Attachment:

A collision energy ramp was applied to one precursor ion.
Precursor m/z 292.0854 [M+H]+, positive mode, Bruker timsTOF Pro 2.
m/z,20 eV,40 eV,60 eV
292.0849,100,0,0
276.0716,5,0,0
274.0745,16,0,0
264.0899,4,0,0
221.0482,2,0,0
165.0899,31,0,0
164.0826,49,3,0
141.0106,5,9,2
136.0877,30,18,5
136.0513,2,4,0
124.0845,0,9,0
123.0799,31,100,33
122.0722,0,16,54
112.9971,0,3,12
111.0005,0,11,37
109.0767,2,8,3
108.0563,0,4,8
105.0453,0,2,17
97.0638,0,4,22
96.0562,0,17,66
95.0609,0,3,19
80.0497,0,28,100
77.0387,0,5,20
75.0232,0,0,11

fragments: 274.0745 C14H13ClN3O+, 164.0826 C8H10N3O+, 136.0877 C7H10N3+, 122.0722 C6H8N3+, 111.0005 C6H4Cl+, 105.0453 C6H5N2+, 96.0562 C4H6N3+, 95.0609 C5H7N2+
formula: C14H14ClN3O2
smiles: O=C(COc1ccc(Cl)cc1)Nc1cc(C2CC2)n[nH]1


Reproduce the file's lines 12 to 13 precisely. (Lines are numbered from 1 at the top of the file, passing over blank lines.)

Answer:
136.0877,30,18,5
136.0513,2,4,0